Most of us desire some kind of power; it may be over the son, or the wife or the husband; or, it may be over a group of people; or it may be in the name of an ideal or in the name of a country. This power, this desire to have power over others, is always operating - even over a servant, to order him about, to get angry with him, to push him around. Does not this desire for power spring from a sense of loneliness? Have you ever felt lonely? You know what it is to be alone, to have no friends, to be completely alone, to be an isolated being? To have no friend, no sense of anyone on whom you can rely or whom you can trust, is to be in a state of complete self-isolation. Probably, you have not felt it. Most of you avoid it, run away from it. You are only awakened to it in a great crisis, in death; but you run away from it. Without understanding this emptiness, the mere control of power leads to every form of frustration. Probably, it is very difficult to understand all this while one is young; but one should talk a great deal about it because when one grows older, one begins to have power over others and over oneself. The sannyasi wants to have power over himself, and so he controls himself through asceticism; that gives him a sense of power, a sense of domination over himself and over his desires. His wanting only a few things for himself creates in him an extraordinary sense of power, a power which is self-centred. And you also demand power over others and, in that, you feel a great sense of release, of happiness, of delight. You feel capable of dominating several thousands of people, through ideas, through political power, through words. Fear lies behind all this urge for power.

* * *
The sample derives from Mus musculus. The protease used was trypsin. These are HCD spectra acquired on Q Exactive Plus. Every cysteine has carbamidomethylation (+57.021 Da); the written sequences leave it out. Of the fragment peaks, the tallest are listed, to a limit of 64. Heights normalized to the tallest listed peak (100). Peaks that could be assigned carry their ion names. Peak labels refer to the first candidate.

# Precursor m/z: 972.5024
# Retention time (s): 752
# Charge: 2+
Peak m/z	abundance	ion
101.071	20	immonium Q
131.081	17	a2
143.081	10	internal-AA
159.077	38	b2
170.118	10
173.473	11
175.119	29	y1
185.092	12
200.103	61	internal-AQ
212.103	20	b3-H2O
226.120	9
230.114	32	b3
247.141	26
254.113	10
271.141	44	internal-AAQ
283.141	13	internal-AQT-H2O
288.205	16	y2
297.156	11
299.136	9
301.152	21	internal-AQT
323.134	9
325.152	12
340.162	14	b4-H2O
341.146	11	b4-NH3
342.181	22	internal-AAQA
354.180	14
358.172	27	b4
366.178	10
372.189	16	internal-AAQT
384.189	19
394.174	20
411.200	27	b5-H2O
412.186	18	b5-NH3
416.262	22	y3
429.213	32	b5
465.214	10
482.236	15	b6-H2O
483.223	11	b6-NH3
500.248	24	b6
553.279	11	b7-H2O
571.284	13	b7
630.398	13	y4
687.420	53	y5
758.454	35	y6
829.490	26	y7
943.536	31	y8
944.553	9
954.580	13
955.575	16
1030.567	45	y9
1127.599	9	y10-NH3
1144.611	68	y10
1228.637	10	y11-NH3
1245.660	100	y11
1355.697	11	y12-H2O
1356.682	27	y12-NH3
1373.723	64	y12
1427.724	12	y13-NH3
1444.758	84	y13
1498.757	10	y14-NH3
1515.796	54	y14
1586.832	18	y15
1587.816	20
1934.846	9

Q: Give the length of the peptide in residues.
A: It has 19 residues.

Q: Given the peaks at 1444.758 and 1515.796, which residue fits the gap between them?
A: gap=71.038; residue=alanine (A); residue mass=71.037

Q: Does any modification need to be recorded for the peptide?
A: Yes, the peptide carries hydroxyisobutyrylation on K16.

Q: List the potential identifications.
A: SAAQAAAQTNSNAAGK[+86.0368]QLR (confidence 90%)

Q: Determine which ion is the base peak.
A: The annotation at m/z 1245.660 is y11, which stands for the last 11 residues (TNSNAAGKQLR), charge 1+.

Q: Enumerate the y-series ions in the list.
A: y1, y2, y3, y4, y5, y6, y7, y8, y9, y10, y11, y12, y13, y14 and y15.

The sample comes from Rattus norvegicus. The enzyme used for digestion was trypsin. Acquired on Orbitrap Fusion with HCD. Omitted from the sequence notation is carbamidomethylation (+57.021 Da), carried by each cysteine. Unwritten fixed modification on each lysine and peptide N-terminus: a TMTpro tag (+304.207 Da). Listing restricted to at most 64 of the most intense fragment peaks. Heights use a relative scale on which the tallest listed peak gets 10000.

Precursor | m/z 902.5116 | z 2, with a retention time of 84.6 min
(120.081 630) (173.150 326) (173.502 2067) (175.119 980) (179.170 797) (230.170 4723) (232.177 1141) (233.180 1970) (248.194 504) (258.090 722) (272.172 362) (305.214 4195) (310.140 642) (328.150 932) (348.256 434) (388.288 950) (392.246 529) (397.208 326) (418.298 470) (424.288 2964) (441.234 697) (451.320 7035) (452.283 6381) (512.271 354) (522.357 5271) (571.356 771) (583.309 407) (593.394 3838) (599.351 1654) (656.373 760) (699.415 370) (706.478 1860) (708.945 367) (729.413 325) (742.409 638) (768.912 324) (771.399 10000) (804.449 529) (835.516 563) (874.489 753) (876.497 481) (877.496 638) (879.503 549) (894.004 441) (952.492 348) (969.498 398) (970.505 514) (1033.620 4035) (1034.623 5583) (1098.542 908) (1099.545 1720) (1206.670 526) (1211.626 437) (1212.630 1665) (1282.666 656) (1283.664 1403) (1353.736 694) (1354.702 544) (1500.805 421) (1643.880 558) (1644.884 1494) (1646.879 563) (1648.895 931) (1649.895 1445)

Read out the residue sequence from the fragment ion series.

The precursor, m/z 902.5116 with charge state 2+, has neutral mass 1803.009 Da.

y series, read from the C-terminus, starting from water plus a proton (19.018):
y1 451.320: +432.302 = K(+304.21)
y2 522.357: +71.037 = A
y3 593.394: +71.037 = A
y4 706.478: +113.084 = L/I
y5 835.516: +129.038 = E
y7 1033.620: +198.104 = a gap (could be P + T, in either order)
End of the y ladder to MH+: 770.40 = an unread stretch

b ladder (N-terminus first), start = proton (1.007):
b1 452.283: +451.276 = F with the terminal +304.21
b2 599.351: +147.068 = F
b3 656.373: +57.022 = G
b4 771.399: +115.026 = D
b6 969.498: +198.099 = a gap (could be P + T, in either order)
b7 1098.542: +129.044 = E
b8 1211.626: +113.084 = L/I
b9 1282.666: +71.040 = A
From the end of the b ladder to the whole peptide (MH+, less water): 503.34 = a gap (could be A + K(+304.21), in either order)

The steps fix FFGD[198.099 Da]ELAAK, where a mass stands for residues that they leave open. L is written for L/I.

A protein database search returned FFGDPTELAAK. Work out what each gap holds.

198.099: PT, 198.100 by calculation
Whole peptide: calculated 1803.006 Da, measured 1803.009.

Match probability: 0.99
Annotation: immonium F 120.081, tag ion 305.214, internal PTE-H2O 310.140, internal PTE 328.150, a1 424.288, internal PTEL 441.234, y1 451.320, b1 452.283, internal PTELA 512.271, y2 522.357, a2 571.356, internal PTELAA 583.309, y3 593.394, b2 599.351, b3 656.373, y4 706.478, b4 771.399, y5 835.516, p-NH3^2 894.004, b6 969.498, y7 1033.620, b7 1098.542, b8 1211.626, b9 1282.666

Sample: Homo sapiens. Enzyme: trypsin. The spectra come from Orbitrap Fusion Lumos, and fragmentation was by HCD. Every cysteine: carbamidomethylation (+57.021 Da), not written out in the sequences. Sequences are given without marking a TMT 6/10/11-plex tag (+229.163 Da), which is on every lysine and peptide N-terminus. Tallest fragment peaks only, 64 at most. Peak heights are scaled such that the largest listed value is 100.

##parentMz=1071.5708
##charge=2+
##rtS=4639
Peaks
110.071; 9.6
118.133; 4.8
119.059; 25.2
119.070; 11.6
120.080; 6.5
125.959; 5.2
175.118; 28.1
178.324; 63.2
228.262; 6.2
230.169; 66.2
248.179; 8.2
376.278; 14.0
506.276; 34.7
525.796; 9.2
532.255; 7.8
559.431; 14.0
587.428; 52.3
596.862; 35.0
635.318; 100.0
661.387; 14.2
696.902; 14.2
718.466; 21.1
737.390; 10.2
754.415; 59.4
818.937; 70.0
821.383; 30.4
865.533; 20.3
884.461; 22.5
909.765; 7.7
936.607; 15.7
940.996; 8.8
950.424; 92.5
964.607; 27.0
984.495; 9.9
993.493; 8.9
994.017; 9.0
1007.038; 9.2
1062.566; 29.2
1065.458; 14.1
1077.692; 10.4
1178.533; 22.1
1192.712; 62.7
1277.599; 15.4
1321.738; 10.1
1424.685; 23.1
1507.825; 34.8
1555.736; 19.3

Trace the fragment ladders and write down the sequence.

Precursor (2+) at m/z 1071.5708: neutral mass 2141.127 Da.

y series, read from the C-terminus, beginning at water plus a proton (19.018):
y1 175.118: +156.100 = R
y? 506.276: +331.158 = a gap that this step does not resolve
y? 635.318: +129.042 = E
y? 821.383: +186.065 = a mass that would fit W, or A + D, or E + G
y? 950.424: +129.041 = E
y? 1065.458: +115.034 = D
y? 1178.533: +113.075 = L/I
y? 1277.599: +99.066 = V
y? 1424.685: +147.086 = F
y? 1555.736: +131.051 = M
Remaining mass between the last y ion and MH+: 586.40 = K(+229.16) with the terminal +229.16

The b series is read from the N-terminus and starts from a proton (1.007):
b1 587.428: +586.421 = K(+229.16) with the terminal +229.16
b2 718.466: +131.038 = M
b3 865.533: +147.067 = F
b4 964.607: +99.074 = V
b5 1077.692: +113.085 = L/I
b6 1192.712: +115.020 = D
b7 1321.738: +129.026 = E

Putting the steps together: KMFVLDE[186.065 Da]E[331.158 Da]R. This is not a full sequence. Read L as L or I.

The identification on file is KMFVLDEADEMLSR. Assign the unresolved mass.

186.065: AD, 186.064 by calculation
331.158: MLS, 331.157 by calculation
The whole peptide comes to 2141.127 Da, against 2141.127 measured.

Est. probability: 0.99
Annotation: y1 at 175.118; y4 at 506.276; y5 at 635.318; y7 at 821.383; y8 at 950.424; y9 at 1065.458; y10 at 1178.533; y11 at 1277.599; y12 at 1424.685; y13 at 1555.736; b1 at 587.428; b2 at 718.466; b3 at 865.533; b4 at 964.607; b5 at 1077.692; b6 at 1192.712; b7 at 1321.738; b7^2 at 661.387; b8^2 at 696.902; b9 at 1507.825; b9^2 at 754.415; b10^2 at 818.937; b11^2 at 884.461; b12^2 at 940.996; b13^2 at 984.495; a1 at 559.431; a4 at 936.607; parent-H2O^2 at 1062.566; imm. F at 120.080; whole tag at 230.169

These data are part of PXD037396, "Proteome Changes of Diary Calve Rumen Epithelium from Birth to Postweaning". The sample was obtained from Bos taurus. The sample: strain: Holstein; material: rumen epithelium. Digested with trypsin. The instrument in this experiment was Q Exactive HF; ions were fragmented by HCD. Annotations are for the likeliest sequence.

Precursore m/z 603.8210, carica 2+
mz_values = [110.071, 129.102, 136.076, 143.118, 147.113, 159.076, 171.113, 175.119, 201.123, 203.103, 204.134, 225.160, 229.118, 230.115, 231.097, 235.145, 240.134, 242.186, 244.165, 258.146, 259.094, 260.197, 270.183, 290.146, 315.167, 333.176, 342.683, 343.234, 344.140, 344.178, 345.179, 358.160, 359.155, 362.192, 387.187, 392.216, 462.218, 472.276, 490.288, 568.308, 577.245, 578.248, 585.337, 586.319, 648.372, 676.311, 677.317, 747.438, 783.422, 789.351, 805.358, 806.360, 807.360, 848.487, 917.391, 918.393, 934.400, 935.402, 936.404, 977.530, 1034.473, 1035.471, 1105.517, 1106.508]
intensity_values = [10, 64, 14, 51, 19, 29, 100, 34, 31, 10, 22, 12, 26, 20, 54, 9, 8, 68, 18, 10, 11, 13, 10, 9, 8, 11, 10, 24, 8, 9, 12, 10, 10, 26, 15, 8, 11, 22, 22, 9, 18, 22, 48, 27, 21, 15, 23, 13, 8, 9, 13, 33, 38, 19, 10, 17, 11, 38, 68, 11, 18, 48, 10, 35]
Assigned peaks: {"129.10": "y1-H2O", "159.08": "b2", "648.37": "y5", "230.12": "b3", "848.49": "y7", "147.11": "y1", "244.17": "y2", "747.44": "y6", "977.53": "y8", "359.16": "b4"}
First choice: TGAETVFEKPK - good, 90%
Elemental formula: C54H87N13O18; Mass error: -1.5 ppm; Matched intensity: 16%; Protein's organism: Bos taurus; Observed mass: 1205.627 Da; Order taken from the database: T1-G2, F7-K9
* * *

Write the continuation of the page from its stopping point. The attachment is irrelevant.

After all, when you compare yourself with somebody, with an idea, with a person, with an example, does not the desire for power lie behind that comparison? I have no power, no position, no capacity; and if I can imitate a hero, copy him, I shall become powerful, I shall be somebody. So, the very desire to be somebody, the copying, the imitation, the comparison, gives me a sense of power.